Skip to comments.Ammo Prices Drop: Vista Outdoors Looks to Consumer Internet Sales
Posted on 08/16/2017 1:44:20 PM PDT by marktwain
Vista Outdoors is one of the major players in ammunition production in the United States and the world. It owns CCI and Federal.
With the decrease in demand for ammunition and for sporting goods, its stock price has dropped. A year ago it was over $50 per share. This spring it fell below $20 for a brief period.
Most of the drop is likely due to a decreased demand for ammunition. Vista has a strategy to increase ammunition sales, or at least to keep market share and increase profits.
Independent retailers and e-commerce will play a key role in helping Vista Outdoor regain momentum as it faces sluggish markets for ammunition and the products it sells for shooting, camping and other recreation.
That approach was unveiled Thursday in a conference call for stock market analysts after Vista Outdoor reported a dramatic drop in net income for April, May and June.
Net income was $16.6 million for the three months ending July 2, compared with $29.1 million for the same time last year at the company that employs about 1,375 people in its Lewiston ammunition operations, which have been shrinking through attrition.
Vista Outdoor's per-share stock price was $21.86 after the close of the market Thursday.Data indicate consumers are buying, but just not to the extent they normally would this time of year, said Interim Chairman and CEO Michael Callahan.
(Excerpt) Read more at ammoland.com ...
I do reload some #7 1/2 and #4 shot (for target shooting and skeet), but I mostly reload 00 Buck, #4 Buck, F-Buck, BB-shot and (Lyman Sabot) slugs.
Don't be a yanker.
That's way too high. That works out to almost $45 out the door (before taxes) for a 550-round brick's worth of ammo.
Before Obama, it was $19.95 for a 550-round brick at Walmart. I saw a shelf full of 550-round bricks the other day at my local Walmart for $21.95. Not a horrible increase in price, and they'd been sitting there for a day or two.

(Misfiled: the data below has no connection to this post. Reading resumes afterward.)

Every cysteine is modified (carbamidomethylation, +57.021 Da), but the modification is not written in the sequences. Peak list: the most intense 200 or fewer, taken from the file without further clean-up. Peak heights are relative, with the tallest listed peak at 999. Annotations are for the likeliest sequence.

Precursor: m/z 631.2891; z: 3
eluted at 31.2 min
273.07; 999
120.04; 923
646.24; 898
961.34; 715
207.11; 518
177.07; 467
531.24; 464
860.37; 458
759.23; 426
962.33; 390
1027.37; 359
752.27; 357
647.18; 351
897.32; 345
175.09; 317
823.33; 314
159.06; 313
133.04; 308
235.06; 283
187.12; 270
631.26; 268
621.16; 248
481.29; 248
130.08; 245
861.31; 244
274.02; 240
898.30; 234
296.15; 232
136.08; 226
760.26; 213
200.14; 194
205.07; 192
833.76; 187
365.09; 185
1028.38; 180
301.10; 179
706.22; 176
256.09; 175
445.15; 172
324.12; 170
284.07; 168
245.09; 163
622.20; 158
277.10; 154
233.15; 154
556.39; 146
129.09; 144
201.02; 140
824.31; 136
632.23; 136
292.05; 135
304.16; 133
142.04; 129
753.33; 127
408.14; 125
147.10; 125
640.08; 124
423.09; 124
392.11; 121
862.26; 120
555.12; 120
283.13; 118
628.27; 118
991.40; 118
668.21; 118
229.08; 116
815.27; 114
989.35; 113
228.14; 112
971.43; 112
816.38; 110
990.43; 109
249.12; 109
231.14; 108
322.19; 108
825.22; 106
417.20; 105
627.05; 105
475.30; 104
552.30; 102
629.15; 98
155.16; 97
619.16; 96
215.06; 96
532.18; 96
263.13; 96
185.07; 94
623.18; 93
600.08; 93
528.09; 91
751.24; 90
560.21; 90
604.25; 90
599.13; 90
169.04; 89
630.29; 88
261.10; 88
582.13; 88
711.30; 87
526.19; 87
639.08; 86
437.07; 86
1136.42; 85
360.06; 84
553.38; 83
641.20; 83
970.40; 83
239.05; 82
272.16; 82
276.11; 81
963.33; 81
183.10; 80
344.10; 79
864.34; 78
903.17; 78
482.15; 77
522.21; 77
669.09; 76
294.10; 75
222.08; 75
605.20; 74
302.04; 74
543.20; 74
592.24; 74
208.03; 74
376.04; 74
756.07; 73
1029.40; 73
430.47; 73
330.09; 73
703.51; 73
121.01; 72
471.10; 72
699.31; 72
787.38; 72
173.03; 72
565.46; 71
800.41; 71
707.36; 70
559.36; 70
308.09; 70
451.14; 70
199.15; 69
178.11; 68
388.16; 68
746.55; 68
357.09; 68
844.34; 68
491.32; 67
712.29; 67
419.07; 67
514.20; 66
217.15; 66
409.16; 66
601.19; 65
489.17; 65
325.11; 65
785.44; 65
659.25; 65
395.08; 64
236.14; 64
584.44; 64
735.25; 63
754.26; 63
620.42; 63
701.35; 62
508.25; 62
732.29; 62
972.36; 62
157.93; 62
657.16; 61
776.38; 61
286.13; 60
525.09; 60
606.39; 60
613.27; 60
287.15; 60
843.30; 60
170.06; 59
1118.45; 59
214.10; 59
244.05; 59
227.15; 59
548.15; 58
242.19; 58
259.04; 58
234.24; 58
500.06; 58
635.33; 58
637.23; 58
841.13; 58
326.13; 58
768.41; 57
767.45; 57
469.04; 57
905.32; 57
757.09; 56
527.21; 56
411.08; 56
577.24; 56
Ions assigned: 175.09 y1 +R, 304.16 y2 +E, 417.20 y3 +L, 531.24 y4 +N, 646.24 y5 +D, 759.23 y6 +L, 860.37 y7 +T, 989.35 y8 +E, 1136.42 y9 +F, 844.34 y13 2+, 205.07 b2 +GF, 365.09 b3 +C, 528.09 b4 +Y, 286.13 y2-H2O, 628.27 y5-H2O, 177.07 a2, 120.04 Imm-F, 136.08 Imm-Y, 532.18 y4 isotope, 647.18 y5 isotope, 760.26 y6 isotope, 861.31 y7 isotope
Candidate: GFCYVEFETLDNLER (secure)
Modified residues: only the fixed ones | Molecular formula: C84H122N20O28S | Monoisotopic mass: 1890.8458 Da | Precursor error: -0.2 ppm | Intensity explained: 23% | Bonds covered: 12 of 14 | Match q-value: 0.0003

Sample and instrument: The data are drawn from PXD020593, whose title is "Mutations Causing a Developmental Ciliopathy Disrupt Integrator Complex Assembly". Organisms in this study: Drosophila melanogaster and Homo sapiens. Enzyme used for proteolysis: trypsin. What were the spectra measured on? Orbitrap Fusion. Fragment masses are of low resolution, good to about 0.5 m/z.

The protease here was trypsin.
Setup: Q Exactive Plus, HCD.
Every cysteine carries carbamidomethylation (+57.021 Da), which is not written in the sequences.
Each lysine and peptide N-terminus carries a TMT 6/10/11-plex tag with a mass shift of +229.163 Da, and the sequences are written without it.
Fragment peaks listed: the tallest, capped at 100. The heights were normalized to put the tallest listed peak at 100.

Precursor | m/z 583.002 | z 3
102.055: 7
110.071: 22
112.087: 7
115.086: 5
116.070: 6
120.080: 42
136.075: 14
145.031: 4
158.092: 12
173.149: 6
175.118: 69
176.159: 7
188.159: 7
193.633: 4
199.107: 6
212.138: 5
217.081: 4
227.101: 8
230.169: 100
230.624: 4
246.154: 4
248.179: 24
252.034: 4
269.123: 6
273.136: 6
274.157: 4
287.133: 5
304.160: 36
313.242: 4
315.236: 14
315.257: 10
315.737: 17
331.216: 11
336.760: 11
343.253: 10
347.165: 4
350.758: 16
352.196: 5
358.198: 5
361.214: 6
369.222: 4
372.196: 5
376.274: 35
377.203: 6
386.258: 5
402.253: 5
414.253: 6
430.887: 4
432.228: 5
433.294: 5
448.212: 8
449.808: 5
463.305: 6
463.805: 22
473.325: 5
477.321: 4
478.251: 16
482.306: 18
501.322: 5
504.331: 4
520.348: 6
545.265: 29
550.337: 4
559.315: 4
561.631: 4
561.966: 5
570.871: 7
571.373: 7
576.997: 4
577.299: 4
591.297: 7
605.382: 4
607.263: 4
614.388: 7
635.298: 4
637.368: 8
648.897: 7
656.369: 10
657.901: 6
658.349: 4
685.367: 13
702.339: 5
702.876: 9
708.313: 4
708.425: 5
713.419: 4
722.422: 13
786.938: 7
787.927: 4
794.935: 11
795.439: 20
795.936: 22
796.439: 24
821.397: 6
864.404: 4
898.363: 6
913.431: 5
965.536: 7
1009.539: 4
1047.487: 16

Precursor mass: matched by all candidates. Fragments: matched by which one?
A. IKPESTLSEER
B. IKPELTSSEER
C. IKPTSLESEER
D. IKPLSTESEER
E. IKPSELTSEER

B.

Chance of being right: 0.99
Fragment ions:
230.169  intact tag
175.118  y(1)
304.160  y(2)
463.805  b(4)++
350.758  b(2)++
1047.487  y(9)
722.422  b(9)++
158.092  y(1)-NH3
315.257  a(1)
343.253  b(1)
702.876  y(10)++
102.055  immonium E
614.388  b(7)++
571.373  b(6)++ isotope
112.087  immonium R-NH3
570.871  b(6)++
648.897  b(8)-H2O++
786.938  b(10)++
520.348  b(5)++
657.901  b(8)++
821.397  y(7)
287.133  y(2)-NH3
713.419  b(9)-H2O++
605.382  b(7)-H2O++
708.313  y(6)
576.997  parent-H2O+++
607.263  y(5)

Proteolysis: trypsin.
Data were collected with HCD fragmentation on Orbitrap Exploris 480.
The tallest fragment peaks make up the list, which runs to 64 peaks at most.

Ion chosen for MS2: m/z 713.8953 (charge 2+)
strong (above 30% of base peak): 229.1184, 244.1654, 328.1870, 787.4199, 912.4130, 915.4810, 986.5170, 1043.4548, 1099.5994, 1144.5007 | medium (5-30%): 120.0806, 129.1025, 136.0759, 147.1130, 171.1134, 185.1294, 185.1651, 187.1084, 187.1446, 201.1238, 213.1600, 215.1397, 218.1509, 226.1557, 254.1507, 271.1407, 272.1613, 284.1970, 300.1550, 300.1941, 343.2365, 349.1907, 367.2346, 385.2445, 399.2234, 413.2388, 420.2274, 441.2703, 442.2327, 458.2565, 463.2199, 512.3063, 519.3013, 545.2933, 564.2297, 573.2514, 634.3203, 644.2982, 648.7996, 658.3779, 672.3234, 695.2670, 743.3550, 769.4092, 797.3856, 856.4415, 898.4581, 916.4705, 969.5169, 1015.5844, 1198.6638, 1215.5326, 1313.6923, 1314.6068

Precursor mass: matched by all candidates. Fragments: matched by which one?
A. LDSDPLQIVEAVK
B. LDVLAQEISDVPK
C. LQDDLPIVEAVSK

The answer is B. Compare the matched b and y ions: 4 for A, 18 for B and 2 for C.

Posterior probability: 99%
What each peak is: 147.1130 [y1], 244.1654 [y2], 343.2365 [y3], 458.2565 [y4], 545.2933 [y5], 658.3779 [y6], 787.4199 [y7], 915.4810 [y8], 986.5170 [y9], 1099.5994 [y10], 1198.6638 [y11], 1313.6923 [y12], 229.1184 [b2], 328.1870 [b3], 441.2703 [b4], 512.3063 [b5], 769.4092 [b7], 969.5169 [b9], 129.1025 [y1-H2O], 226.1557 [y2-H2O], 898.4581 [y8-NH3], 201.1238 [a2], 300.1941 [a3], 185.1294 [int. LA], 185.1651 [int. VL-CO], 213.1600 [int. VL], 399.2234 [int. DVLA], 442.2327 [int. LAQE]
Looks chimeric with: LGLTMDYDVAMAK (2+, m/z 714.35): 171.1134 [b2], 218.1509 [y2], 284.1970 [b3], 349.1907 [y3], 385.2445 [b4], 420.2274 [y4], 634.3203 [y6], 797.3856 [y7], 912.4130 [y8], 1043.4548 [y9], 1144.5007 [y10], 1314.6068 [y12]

Yeah, Cabela’s is always high on prices but the thing is, that same box sold for almost $7 back when and if they had it.
“I would wager that the average reloader has more rounds loaded and ready to go than that number you picked and has enough components to reload that brass another 3 or 4 times.”
True. We're getting a brand new Cabela's here in Albuquerque (due to open next month). They're supposedly going to have some great Grand-Opening sales.
The bad thing is, they're very close to where I work, and it may cause my being late coming back from lunch ;-)
hourly rate isn’t great; however the real points are independence, knowledge, control and craftsmanship
That's the real key - Being able to "roll your own" to do exactly what you need.
When I was a competitive shooter, I'd load up .45 auto and .44 mag rounds so the recoil was light, but take pins off the table with authority. Or for USPSA shooting, I'd load up my .45 auto to just barely make major power factor, again while keeping recoil to a minimum. It was also interesting finding a "sweet load" that was perfect.
Plus, for pistols, it was A LOT cheaper than factory or even buying reloads.
Yes! I used to buy 10,000 primers at a time & 8 lb kegs of powder. And every couple of months, some buddies and I would make a bulk bullet run to Iowa to pick up several thousand hard-cast lead bullets each at a time.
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